Melissa Swartz | No Jitter | June 25, 2014
We would be well-served to learn from lessons of the past and include an evaluation of a provider’s financial stability during the buying process for hosted services.
The growth predictions and enthusiasm of today’s hosted services marketplace reminds me of the CLEC (Competitive Local Exchange Carrier) environment in the late 1990s. New companies were springing up everywhere, offering local and long distance services as a result of the deregulation mandated by the Telecommunications Act of 1996. The legislation had the goal “… to let anyone enter any communications business — to let any communications business compete in any market against any other.”
New offerings hit the market, and the landscape became cluttered as new and existing companies competed for customers. Many companies began putting fiber in the ground and hardware in Central Offices to build their own networks. Sound familiar? Today I did a Google search on “Hosted VOIP” and there were over 9 million results.
As the CLEC business moved from growth to maturity, sales peaked as the market became saturated and competition grew increasingly fierce. Prices and then profits began to decline. Companies that had financially overextended themselves began to fail, and some customers were faced with the problem of finding a new service provider on short notice. We advised our clients back then to pay as much attention to a prospective provider’s financial statements as they did to the pricing and services being offered.
I don’t think we are out of the growth phase of the hosted services market yet; however, we would be well-served to remember the past and include an evaluation of a provider’s financial stability as an important component of the buying process for hosted services.
The financial model for hosted services is appealing – at least in part – to organizations that do not want to make a significant capital investment in new technology upfront. Instead, they pay for services over time. This means that the hosted provider is the one who incurs those large capital expenses. They spend a lot of money with the intention of making it back over time using financial models that assume a certain amount of revenue per seat.
Most hosted VOIP offerings that I have seen in the past have been in the $20 to $25 per user/per month range. However, Lync Online Plan 2 is $7 per user/per month. Admittedly, the Lync service is not a fully serviceable voice offering (you can only call people who are using Lync or Skype), and it doesn’t include Enterprise Voice Functionality (Malicious Call Trace, E911, Call Park). However, this price point may well spark massive competition and crush the profits of companies whose financial models assumed higher revenue figures. These companies still must cover ongoing expenses, but revenues are delayed and may be decreasing. In the late 1990s, many CLECs reached this point, ran out of funds and closed their doors. Competitors bought their assets for pennies on the dollar.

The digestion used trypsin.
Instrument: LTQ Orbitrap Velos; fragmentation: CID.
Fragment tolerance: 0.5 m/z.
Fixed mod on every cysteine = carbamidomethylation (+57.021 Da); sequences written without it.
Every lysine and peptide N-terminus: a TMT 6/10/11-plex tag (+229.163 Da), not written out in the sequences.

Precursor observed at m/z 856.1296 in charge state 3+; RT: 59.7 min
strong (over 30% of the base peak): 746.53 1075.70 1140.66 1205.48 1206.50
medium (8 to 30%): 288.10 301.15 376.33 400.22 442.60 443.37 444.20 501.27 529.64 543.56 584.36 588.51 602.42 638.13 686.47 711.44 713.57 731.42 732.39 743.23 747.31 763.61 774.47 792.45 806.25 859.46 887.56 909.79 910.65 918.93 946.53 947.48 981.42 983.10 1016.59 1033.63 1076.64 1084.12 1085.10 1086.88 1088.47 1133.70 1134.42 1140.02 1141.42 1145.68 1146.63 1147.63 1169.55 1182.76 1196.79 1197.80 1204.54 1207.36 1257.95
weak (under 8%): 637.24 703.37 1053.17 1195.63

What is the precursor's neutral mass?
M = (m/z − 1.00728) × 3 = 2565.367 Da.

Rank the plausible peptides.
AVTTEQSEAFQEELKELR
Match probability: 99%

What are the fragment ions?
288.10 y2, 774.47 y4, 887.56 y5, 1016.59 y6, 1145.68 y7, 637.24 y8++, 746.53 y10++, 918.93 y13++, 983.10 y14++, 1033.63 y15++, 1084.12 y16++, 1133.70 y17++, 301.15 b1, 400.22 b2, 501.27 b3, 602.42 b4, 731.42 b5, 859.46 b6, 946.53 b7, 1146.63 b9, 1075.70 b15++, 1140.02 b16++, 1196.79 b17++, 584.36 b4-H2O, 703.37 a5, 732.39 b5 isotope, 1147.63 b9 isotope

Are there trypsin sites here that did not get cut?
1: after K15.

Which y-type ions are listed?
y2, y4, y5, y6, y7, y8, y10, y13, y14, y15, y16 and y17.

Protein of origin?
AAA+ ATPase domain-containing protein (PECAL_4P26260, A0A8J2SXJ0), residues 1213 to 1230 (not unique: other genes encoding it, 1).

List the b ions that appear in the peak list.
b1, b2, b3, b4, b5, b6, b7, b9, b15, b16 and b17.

The parallels are numerous when comparing the CLEC mania and today’s hosted market. Both have changed the marketplace and our expectations. But it is only reasonable to expect that the hosted marketplace will mature, and that there will be a number of competitors that do not survive.
How can you protect yourself in this environment?
First, be aware that the financial stability of your hosted provider is as important to evaluate as the services and pricing being offered. Companies that have been in the hosted business longer will have had more opportunity to write down their initial capital expenses; those newer to the market have more expenses to bear.
Second, be aware of the ways hosted providers have available to cut costs. Their cost components consist of a data center environment (most companies rent this instead of building it) plus computing, storage, and communication/network resources. Amazon Web Services and Google Compute Cloud are engaged in what appears to be a price war; the scale of their operations allows them to do this while smaller companies simply cannot. It is entirely likely that some hosted providers may try to cut costs by moving their services to these large providers. In fact, Interactive Intelligence recently announced their new Pure Cloud offering that is based on Amazon Web Services.
Third, have a backup plan that addresses the scenario of a failure in your hosted environment. Include documentation of your setup and programming, and investigate the feasibility of having a second provider already determined or even in place with some minimal services so that you can transition if needed.
The industry press is full of predictions of massive growth in the cloud marketplace, and it is easy to be lulled into complacency and to forget the lessons of the past. As you would when dealing with any other change, let good sense prevail.
This column was originally featured on No Jitter as part of the contributors column “SCTC Perspectives,” a weekly post written by members of the Society of Communications Technology Consultants (SCTC). The SCTC is an international organization of independent information and communications technology professionals serving clients in all business sectors and government worldwide.